It’s a real waste to break down biomass to its smallest components. ‘If you could keep part of the structure of the starch and cellulose, that would be valuable raw material for the chemical industry,’ says Marco Fraaije. As a biochemist and microbiologist specializing in enzyme engineering, he is always looking for new enzymes that can be used in industrial applications.
Earlier this month, his quest secured him a EUR 600,000 grant from Dutch research organization NWO. ‘We are going to look for enzymes that oxidize starches and other complex sugars,’ Fraaije explains. Although plenty of hydrolyzing enzymes have been described that break down complex carbohydrates into simple sugars that can be used to produce bio-ethanol, for example, few enzymes are known that can modify complex carbohydrates by oxidation. Such modified carbohydrates are a valuable resource for the chemical industry.
‘Oxidized carbohydrates can be used to make glue or plastic. But there are also applications in paper production, for example as additives that make paper water resistant.’ There are chemical ways to oxidize complex sugars, but, says Fraaije, these are neither very specific nor very environmentally friendly. ‘With chemical methods you can oxidize all carbons in a sugar molecule, but enzymes will oxidize just one specific carbon.’ And they work best in water at room temperature, which is clean and energy efficient.
The grant he has been awarded will enable him to investigate a new class of oxidizing enzymes. ‘We originally found one such enzyme, and based on its genome sequence and 3D protein structure we discovered there are potentially hundreds more, mostly in fungi and bacteria.’ A characteristic of this class of enzymes is that they can oxidize large molecules. ‘Normally, an enzyme has an active site, like a cavity, where the reaction takes place. That limits the size of the molecules that the enzyme can accept.’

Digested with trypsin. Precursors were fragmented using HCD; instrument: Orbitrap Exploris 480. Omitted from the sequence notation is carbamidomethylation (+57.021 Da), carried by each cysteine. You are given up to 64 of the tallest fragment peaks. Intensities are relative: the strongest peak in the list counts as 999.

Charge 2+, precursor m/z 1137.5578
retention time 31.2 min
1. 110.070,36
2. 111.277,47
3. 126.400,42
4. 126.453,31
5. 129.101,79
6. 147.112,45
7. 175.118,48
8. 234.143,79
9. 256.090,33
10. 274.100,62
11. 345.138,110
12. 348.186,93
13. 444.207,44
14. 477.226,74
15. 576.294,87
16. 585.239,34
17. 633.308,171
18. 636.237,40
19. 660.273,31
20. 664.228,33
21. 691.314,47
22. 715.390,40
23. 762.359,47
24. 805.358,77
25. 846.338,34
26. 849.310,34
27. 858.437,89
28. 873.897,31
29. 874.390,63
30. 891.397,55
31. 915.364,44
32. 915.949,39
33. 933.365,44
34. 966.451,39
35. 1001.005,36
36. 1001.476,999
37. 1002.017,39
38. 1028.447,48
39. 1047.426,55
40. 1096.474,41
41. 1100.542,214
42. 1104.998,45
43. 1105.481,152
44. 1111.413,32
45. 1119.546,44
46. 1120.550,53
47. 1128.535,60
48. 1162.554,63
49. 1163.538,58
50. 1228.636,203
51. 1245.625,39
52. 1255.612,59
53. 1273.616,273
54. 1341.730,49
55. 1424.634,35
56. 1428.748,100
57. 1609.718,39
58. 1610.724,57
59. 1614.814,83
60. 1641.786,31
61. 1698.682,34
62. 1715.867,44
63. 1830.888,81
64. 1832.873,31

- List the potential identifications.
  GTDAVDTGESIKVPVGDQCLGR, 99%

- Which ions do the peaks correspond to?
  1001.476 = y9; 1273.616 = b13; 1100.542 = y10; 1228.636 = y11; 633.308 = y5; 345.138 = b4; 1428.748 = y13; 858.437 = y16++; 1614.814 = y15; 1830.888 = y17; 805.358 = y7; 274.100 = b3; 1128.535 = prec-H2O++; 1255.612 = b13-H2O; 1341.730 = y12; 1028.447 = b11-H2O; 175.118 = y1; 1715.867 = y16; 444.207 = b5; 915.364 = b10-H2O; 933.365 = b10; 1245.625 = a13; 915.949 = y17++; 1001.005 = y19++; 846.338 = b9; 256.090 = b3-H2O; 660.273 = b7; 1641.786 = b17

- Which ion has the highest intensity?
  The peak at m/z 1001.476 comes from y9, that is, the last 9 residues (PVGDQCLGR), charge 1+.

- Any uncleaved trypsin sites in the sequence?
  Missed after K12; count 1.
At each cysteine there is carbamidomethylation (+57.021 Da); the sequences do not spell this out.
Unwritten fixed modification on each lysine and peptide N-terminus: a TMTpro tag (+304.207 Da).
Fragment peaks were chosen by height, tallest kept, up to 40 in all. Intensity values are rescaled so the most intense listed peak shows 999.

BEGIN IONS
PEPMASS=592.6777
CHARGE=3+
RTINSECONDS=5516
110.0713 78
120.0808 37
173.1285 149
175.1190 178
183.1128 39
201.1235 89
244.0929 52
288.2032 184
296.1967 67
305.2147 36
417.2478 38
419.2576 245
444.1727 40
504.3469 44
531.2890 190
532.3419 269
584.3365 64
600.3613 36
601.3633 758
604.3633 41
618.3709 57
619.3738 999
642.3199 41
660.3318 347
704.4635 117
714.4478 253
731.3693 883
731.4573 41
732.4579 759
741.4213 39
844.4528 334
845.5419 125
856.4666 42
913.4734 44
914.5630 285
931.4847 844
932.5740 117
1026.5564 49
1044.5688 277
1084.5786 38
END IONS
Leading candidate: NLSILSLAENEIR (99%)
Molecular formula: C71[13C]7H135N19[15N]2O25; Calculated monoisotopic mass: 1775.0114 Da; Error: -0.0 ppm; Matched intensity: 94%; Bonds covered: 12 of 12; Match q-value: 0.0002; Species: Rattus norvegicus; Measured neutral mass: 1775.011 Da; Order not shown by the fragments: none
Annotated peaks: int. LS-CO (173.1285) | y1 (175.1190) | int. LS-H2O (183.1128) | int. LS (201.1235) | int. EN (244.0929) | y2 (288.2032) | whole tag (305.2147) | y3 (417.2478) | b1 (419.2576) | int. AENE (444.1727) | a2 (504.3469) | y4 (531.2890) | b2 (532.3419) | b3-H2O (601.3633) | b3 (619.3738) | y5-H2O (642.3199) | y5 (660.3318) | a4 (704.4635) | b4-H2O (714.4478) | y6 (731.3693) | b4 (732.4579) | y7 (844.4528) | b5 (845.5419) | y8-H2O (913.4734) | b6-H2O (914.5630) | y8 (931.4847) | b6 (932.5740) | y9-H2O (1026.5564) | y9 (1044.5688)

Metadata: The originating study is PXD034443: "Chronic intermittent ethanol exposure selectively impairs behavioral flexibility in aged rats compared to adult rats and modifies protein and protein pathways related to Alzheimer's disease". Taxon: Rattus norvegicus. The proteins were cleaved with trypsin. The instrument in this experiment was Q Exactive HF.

The new class has its active site on the surface. ‘More like a groove on the outside. It is still very specific in the reaction it catalyzes, but much less in the size of the molecules it will handle.’ To oxidize its target, the enzyme needs a cofactor, usually a flavin (vitamin B2) molecule. ‘It’s interesting to see that in many oxidizing enzymes, the flavin is bound by one covalent flavin-protein bond. That means it really becomes part of the enzyme. But in this new enzyme class, the flavin is attached by two covalent bonds.’
Fraaije speculates that this double bonding is meant to stop the flavin group from moving. ‘In most enzymes, movement is restricted because the flavin is basically stuck in the narrow active site. But these new enzymes have the flavin in the groove on the outside and therefore need to secure it more firmly.’ It’s an example of the puzzles nature needs to solve in order to create new functions for enzymes. ‘That is what is interesting for me as a scientist. You want to know why this double covalent bonding has evolved.’
There’s another interesting side-issue concerning the flavin cofactor. ‘I’ve discovered in the literature that humans have problems breaking down proteins when they have a covalent bond with vitamin B2. And it turns out that protein fragments with the flavin group attached are strong allergens.’ This is not something that he will tackle in his research project. ‘But it’s fascinating to see how different fields like enzyme engineering and health can be interconnected.’
Fraaije applied for the grant together with Avebe, a large food company specialized in potatoes and potato starch, and Dyadic, a small biotech firm that specializes in the production of enzymes using fungi. A PhD student and a postdoc at Fraaije’s lab will focus on characterizing the new class of enzymes. ‘We want a better understanding of the way they work.’ The industrial partners will develop interesting enzymes into commercial products. The grant is part of the NWO TA-Biomass programme, which stimulates the eco-efficient use of biomass for bulk and fine chemical production. The project will run for four years.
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